"Yeah, let's just sell up and go out there anyway...
-"..and live life.
-"What's the worst that can happen?"
I can't, in my head, imagine how we could just sell up
and move out there.
Come on, then. You're going to make a muddy mess.
Phil fears a move could rob his family of the financial
stability they have in the UK.
But he also worries about the affect emigrating would
have on his parents.
The idea of taking their only grandson away from them...
He loves spending time with his Nanny and his Gramps,
so, that's going to be really difficult, leaving them behind.
And as much as she's pushing to go, Gentle understands breaking
the bond Harrison has with her extended family could be hard.
My mum and dad are really close to Harrison.
He really enjoys spending time with them.
And they love him very much and I think it would
break their hearts, I think, if we did take him so far away.
But, the emotional cost of moving is a price Gentle's prepared to
pay, and she fears the consequences if Phil can't be persuaded.
If Phil decides not to go
and I really want to go then I would worry that I'd feel resentful.
I feel like it's more of a home to me, necessarily, than England.
There is some pressure on me.
Erm...I don't want to be the person to say,
"No," to ruin her dream.
I don't want to be the person to take something that she's
felt for such a long time away from her.
For as long as she can remember,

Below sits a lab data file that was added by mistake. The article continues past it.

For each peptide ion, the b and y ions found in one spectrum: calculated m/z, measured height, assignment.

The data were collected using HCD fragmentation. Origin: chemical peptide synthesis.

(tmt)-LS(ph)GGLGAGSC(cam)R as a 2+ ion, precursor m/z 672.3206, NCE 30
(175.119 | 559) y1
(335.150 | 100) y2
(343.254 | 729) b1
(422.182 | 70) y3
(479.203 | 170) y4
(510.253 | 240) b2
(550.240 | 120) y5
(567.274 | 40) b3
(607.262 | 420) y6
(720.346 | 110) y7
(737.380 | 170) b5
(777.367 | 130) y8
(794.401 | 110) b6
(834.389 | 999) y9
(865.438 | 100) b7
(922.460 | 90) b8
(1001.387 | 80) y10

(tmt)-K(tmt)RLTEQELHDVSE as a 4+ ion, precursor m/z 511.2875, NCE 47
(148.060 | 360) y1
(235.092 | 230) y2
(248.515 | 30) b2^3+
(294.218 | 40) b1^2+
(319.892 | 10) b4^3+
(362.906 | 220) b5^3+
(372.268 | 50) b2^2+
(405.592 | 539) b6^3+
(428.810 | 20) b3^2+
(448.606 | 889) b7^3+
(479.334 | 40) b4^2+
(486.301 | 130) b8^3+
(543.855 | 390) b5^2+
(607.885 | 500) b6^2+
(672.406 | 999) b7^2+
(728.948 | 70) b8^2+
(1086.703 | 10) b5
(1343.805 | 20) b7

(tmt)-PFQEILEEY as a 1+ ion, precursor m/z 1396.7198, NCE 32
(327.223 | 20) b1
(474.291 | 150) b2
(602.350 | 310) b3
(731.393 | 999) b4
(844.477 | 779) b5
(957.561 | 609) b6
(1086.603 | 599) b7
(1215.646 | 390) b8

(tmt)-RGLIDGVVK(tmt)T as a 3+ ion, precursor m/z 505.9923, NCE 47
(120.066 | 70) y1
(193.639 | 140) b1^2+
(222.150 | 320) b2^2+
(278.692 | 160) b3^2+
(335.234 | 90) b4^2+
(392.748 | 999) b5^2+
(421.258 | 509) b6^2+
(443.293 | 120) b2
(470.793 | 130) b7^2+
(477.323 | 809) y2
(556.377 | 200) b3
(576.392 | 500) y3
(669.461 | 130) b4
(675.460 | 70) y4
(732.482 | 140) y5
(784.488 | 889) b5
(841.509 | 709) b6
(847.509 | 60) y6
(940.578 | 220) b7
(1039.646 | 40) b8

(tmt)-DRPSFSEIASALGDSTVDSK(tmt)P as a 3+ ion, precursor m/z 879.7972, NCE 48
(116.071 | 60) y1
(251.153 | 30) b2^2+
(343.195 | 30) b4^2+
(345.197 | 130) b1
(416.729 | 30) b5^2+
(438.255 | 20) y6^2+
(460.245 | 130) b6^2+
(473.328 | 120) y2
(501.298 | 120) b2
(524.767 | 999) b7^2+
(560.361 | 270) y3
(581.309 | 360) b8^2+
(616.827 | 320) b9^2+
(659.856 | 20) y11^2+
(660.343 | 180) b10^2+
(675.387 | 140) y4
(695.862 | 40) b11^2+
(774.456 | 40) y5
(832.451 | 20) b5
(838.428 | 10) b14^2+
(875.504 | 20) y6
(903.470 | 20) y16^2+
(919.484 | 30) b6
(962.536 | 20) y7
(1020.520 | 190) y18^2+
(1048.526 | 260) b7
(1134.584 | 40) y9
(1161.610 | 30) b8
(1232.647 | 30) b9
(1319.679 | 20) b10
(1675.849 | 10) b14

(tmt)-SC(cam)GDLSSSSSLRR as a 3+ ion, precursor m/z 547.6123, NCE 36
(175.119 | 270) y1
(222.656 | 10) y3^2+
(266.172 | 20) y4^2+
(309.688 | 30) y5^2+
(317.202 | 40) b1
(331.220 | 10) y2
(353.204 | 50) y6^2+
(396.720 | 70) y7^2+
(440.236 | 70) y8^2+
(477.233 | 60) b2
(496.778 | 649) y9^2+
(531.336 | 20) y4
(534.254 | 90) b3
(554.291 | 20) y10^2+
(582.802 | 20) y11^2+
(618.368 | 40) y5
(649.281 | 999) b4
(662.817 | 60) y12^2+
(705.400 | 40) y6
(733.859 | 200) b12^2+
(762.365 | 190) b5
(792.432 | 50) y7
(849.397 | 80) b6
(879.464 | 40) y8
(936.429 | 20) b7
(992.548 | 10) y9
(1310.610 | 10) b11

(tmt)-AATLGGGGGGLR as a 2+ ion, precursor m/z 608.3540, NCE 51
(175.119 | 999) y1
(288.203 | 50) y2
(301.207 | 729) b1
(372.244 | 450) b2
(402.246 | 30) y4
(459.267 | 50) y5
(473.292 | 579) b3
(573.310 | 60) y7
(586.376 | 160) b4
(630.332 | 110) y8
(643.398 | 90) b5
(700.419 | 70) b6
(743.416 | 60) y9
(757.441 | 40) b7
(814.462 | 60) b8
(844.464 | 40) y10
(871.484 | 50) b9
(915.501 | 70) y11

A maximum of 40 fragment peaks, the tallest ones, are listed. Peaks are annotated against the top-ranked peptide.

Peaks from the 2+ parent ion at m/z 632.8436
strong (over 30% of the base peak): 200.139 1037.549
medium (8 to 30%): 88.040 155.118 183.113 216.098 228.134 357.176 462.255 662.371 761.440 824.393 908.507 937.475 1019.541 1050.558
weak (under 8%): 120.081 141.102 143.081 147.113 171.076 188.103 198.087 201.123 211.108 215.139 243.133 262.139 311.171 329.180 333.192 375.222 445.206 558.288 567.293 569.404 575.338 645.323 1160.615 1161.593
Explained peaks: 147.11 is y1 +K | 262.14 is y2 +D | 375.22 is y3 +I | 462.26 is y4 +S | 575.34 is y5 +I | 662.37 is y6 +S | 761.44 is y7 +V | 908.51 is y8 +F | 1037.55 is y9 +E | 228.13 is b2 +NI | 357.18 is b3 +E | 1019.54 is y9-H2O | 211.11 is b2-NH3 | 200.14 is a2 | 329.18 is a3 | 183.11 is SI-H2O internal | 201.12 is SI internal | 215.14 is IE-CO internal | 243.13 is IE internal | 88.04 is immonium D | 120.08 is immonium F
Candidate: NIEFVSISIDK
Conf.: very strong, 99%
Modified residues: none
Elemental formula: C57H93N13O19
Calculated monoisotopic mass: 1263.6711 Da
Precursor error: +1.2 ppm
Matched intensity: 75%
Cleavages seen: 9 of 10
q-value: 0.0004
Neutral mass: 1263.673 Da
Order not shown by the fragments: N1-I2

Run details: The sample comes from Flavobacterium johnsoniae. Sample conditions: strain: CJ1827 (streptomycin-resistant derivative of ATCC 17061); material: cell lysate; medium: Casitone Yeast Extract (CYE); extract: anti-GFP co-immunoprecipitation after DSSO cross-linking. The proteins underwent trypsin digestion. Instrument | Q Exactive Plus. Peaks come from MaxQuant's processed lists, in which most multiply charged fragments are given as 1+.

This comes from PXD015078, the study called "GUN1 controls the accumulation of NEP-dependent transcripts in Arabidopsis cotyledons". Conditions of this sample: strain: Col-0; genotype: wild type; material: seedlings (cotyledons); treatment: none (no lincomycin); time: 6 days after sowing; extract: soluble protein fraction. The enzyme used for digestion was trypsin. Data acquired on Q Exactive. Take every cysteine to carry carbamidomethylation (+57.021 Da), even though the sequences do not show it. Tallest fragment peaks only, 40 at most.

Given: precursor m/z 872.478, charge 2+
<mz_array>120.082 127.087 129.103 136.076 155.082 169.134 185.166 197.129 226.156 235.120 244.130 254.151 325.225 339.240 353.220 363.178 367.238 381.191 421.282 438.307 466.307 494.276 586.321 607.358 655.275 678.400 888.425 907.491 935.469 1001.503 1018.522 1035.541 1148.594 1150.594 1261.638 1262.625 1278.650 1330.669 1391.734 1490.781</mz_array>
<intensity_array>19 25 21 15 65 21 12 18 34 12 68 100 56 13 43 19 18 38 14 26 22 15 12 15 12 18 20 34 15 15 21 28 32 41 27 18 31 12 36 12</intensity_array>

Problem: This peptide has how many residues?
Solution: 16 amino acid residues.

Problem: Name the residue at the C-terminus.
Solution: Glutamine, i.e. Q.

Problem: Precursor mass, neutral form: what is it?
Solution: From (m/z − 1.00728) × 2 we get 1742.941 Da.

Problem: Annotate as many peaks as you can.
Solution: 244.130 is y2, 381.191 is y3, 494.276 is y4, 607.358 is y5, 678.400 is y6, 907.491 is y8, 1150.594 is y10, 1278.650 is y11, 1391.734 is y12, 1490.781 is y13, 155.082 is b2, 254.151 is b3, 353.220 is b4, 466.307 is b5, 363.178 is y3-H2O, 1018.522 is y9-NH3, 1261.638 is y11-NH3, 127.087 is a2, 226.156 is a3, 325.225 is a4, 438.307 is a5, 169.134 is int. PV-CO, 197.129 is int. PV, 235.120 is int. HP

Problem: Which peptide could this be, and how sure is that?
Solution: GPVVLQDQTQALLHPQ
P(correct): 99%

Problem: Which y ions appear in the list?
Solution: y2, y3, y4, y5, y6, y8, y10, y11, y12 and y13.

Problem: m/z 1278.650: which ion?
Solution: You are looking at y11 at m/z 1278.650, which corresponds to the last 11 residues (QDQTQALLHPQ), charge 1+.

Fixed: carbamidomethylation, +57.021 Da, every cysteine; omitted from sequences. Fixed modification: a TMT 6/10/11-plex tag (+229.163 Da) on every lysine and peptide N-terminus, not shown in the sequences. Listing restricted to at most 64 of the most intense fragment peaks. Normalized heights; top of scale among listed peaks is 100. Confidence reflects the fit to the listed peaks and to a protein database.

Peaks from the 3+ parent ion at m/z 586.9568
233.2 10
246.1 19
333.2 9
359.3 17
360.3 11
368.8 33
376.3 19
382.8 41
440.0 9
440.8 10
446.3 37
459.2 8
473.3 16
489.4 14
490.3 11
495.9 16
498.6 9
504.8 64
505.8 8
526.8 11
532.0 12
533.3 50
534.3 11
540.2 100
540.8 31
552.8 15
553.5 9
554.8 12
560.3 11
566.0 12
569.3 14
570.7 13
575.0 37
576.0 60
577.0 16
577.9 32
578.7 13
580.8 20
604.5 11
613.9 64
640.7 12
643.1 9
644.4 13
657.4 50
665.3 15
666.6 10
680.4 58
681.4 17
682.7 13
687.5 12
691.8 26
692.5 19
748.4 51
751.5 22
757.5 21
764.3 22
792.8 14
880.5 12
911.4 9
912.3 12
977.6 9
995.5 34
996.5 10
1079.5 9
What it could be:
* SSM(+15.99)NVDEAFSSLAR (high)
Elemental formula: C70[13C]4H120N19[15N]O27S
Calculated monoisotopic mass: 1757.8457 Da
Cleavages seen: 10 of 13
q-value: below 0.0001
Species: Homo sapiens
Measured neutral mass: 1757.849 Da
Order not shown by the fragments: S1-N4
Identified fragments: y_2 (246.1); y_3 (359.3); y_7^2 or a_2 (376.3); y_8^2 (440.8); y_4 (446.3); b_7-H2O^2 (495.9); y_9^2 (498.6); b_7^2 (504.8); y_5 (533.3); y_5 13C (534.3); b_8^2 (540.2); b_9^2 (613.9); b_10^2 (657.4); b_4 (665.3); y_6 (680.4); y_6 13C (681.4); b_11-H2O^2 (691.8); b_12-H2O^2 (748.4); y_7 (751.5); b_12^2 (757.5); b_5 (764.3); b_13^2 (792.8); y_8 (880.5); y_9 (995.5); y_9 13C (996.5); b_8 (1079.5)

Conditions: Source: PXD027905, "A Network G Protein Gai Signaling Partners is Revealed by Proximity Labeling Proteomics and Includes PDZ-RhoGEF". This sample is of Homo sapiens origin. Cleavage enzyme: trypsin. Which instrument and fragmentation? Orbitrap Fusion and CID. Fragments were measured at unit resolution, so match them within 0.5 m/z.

Gentle's been desperate to call New Zealand home.
Having already failed once, she now has one last chance to
persuade Phil to overcome his fears and make her dream come true.
For their trial week down under, the Spenceleys are staying
in a two bedroom house in Titirangi,
a small suburb west of Auckland,
and, straight away, Gentle feels right at home.
-Look at this, Harrison.
-What a view.
Look at that view.
Can you see the sea?
Oh, this is beautiful. Oh, look at the fireplace.
Wow, real logs in there.
So far, so good.
Oh, look at the kitchen.
You're not going to complain about doing washing up.
-There's a swimming pool.
It's a big puddle, yeah.
Harrison's happy and he's not the only one.
-The house is amazing.
And the views are just something else, it's...
It's really, really stunning. The views are spectacular.
It's a promising start and Gentle's excited about the next few days.
It is a dream I've always had, from when I was younger, so, I think
it would be really amazing if we could come out here and give it a go.
But Phil's already feeling anxious.
I know there's definitely a big part of her that this
feels like she's coming home, so...
It kind of feels like, then, at the same time, there's a bit
of pressure on me and the decisions that...the way I feel about things.
I suppose what I'm most nervous about is the fact that this